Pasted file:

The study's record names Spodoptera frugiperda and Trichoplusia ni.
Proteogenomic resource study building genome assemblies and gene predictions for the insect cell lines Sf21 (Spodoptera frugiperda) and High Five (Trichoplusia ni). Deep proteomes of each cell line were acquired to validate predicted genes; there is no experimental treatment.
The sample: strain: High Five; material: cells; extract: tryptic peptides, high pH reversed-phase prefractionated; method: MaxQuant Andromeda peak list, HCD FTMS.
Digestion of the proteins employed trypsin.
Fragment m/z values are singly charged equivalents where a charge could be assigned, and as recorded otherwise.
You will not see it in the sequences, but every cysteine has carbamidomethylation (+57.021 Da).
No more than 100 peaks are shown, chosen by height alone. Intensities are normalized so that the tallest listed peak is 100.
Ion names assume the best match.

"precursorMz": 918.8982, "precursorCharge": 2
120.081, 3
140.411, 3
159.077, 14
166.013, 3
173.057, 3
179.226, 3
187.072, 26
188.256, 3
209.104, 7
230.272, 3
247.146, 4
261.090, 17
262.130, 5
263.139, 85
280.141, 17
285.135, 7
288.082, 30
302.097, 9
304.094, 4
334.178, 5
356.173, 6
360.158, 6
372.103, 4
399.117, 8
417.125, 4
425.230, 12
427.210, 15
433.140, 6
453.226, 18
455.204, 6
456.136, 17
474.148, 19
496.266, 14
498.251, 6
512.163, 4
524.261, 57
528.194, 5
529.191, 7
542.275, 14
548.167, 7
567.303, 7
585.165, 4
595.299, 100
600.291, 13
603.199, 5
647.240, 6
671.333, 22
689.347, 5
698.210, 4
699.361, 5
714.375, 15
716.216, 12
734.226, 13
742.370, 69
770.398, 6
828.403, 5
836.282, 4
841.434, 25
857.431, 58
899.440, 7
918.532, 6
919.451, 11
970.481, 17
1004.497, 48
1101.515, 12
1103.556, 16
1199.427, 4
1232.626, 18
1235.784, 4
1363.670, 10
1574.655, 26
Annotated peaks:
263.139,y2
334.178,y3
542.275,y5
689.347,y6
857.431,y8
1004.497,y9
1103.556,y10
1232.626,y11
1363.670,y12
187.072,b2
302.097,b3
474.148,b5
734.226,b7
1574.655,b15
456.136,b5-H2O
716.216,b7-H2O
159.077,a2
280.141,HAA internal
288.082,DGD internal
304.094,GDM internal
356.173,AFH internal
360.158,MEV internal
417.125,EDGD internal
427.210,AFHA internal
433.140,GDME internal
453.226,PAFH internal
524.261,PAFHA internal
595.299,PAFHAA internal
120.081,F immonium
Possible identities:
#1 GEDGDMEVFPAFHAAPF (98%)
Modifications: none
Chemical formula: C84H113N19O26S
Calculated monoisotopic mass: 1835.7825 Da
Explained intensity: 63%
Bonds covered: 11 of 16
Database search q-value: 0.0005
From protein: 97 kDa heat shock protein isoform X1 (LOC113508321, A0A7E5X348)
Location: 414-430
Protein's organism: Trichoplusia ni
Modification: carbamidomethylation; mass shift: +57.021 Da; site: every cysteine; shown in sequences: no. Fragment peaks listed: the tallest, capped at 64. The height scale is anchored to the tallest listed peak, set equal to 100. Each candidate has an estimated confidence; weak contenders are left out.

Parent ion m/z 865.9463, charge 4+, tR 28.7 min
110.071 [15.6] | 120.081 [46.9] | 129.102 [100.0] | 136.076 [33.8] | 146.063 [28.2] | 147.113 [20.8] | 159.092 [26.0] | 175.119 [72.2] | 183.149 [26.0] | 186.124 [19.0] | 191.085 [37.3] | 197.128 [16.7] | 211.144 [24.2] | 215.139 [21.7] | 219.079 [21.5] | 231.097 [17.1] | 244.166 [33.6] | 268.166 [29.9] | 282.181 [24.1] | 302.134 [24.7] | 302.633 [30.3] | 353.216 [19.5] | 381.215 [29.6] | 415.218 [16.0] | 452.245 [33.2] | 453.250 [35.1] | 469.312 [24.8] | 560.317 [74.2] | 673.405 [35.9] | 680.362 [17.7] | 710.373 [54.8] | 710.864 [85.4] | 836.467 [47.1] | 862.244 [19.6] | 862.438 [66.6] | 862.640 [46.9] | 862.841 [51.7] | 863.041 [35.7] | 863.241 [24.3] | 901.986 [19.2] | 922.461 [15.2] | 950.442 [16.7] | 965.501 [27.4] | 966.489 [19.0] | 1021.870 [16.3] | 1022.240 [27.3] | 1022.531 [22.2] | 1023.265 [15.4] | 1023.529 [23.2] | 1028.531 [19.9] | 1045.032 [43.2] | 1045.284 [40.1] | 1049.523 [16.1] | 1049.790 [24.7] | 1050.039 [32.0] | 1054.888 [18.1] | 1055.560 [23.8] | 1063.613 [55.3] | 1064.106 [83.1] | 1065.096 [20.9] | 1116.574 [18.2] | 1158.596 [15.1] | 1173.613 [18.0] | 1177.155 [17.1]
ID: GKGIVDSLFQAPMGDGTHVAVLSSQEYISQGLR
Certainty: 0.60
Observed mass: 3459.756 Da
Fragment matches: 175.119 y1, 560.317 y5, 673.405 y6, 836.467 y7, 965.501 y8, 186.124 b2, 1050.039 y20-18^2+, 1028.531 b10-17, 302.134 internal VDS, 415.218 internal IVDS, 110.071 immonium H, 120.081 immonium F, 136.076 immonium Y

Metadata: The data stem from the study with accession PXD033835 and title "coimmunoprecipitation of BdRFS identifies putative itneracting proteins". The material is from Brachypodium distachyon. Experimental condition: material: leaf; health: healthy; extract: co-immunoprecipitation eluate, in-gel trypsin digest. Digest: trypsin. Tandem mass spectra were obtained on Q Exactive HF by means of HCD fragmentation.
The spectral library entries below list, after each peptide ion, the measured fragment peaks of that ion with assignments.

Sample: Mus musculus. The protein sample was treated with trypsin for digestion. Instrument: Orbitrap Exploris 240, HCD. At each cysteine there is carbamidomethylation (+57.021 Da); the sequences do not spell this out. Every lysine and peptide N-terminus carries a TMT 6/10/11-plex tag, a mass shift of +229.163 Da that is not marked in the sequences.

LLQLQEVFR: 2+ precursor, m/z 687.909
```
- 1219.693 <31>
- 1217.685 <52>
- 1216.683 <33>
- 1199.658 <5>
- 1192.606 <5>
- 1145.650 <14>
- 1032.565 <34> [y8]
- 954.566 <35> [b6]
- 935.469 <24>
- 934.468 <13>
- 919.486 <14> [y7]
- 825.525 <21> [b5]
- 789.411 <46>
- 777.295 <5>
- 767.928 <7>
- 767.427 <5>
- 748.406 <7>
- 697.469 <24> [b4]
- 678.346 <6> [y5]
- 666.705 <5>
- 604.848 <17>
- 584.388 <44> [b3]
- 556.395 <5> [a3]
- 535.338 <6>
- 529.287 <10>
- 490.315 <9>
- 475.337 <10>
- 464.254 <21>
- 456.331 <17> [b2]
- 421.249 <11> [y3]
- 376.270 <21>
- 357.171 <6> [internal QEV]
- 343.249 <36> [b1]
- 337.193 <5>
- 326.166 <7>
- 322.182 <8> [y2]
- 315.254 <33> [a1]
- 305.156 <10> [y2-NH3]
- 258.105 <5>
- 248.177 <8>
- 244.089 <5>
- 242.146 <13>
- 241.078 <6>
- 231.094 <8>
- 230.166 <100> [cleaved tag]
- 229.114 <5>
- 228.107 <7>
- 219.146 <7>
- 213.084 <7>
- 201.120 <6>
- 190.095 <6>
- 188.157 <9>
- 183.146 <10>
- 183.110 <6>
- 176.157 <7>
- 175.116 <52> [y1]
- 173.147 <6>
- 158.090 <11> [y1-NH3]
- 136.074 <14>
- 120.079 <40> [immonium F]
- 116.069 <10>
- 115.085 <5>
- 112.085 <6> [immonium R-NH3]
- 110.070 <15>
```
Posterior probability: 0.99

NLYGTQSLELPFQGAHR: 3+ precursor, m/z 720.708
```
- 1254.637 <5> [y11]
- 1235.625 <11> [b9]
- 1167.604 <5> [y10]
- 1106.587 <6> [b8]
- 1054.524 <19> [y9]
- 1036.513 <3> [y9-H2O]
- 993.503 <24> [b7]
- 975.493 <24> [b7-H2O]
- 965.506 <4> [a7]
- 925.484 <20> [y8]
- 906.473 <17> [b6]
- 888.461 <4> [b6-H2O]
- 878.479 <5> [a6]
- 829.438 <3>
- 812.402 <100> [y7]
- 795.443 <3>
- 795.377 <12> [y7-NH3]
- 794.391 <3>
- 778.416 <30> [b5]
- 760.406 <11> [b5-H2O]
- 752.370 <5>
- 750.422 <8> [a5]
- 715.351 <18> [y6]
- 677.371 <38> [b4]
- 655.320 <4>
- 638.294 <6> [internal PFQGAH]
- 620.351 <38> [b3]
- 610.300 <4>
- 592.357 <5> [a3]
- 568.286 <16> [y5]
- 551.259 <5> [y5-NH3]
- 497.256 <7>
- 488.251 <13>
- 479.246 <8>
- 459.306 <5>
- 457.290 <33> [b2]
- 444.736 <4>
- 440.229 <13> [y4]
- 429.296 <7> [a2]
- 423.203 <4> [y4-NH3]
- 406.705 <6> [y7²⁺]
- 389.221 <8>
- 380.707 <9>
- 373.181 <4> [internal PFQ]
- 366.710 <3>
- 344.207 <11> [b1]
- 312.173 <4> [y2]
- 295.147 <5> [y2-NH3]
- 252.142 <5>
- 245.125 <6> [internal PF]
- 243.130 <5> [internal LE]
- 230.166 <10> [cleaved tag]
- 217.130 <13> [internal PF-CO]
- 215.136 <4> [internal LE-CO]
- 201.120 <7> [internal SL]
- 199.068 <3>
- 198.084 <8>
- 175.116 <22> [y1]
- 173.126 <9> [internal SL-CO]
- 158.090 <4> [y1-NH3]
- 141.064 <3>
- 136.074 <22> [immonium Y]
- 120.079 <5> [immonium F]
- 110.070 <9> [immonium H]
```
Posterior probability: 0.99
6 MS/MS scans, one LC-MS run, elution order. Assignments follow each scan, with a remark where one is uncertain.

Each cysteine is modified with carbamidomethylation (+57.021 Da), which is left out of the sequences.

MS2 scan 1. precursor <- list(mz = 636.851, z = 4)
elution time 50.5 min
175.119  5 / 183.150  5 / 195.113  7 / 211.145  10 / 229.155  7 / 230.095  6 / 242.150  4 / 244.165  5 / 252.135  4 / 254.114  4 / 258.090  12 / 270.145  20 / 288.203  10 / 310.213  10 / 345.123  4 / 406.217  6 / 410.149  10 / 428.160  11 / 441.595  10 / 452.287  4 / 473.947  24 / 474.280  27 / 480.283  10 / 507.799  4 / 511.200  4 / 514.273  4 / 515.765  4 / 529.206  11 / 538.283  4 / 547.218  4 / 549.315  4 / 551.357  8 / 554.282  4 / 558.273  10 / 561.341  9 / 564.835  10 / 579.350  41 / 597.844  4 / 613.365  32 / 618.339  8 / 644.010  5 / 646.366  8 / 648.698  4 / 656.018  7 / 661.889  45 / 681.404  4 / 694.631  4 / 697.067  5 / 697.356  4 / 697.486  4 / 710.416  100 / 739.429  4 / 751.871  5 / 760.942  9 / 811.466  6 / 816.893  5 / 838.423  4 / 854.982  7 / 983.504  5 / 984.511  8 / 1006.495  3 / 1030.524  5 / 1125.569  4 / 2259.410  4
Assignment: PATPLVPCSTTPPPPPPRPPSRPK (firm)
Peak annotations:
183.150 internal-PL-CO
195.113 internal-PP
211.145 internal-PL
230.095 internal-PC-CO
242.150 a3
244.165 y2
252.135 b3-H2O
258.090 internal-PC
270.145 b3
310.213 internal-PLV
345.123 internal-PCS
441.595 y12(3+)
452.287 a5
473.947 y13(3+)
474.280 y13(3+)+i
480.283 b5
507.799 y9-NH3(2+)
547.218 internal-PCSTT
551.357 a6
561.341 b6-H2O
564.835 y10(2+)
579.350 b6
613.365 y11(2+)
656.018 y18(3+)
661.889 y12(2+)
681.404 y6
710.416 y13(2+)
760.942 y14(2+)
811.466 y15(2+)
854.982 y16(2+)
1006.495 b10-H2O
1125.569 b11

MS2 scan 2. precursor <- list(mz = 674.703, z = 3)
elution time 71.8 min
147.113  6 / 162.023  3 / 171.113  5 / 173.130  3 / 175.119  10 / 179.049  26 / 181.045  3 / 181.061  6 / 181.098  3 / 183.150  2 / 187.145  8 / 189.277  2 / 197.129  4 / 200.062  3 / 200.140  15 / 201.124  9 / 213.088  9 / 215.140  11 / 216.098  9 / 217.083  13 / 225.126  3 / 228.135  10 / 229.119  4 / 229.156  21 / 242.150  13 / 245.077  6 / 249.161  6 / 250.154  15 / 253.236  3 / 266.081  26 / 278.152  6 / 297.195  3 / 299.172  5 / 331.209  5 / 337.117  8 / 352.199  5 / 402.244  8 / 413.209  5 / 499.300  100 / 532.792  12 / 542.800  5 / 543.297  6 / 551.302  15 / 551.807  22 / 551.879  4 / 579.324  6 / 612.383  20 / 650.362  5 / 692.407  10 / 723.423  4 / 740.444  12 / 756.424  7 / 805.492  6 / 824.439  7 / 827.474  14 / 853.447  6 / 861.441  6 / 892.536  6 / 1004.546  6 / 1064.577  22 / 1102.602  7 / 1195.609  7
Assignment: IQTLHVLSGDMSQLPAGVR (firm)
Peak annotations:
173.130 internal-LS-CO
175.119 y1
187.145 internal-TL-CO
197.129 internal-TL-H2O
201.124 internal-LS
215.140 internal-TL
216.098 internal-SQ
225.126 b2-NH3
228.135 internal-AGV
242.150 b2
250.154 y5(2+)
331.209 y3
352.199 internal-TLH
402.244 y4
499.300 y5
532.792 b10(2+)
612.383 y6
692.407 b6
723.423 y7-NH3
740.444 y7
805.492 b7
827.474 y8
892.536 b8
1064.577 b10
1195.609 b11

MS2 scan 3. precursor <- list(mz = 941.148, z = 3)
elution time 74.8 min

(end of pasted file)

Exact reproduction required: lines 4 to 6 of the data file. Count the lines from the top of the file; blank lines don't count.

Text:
Digestion of the proteins employed trypsin.
Fragment m/z values are singly charged equivalents where a charge could be assigned, and as recorded otherwise.
You will not see it in the sequences, but every cysteine has carbamidomethylation (+57.021 Da).